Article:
Russian Mafia in bed with Wall Street, CEO says By: Dan Treasure Issue date: 3/5/08 Section: News
Updated: 3/5/08 @ 11:58 a.m.
Every day, thousands of Americans look to invest their money in stocks, and many of them go through brokers and traders to simplify the process.
Unfortunately, according to Overstock.com CEO Patrick Byrne, a majority of those purchasers will be victims of Wall Street's criminal tactics and will help line the pockets of corrupt brokers and lawyers. Byrne, a Utahn who founded Overstock.com, talked to a crowd in the Union on Monday about how New York financial media and law firms have teamed up with big-wig business elites to create massive amounts of profit at the cost of American consumers.
Byrne said when someone purchases a stock, there is a three-day stock settlement period during which a broker or a trader must provide a purchaser with that stock. However, through loopholes in the system, brokers and traders can legally not provide you with that stock almost indefinitely, giving the purchaser an IOU instead, Byrne said.
"It's my thesis that certain people have figured out how they can abuse that loophole, and flood the market...often in connivance with a broker dealer," he said.
Through this "flooding," the brokers can essentially issue the same stock to hundreds of people at no penalty. By increasing the supply of stocks, these dealers can dramatically drop the price according to the laws of supply and demand.
Byrne showed how the "cheating parties" make money off of a stock price dropping through a process called "naked short selling."
In brief, Byrne showed that "naked short selling" occurs when certain hedge funds and broker-dealers flood the market for a particular firm's stock with IOU's for that stock, cracking the market in it. If they ever have to make good on their IOU's it is at fraction of the original price, and they get to pocket the difference.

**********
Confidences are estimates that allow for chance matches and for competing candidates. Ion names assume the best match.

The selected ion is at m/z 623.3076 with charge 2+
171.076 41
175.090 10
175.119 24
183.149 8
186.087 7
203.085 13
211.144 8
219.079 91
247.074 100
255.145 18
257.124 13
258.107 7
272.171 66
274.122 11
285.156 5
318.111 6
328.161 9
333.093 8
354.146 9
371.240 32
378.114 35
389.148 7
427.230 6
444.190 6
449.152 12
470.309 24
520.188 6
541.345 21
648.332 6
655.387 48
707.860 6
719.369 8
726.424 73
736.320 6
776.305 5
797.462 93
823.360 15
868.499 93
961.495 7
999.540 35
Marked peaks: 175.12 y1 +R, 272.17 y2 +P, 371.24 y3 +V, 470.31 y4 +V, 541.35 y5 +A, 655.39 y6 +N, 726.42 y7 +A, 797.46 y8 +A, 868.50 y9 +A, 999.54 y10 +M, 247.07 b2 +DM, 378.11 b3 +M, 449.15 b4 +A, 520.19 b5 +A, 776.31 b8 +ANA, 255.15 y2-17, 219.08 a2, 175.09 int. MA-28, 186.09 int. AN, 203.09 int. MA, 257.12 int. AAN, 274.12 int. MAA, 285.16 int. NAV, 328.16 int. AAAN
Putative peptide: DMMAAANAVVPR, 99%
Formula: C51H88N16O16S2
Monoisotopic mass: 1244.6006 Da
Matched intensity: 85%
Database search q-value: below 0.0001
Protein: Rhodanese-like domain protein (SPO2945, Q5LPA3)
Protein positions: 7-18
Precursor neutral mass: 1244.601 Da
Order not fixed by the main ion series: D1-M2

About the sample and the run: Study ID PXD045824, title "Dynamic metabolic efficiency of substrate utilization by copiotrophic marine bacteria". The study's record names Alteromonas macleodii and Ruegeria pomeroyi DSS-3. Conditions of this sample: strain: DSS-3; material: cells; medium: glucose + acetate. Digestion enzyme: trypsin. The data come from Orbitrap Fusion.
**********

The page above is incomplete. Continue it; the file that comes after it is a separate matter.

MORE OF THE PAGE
These methods are used to create huge profits, often killing the victimized corporation in the process, and leaving the purchaser high and dry, Byrne said.
In his efforts to stop this charade, Byrne filed a $3.5 billion lawsuit against Goldman Sachs, Morgan Stanley and nine other well-known brokers. Byrne said numerous publications, including the New York Post and Forbes magazine, have protested his "crusade," painting him as a crazed lunatic who is angry about Overstock.com's own stock price drop. Byrne said the Mafia has become a silent player in the Wall Street game.
"You don't have to dig very far into this before you get to organized crime," he said.
As an example of its involvement, Byrne told a story from a trip to the East Coast.
"About 15 months ago I was invited by a stranger into a greasy bar in Long Island," he said.
Claiming that he was Russian, the informant told him, "We have a message from Russia. We are about to kill you. We are about to kill if you if don't back down."
Additionally, Byrne remarked on how writer Mark Mitchell was threatened in New York and told to stay away from "the Irish guy," which Byrne believes was himself.
"I've been looking at this for two years, and I'm pretty much convinced this is the single biggest scandal in the history of American journalism," said Mitchell, a former financial writer for Time magazine.
Byrne posted the presentation to his website, www.deepcapture.com, along with a blog to document his "crusade" against Wall Street.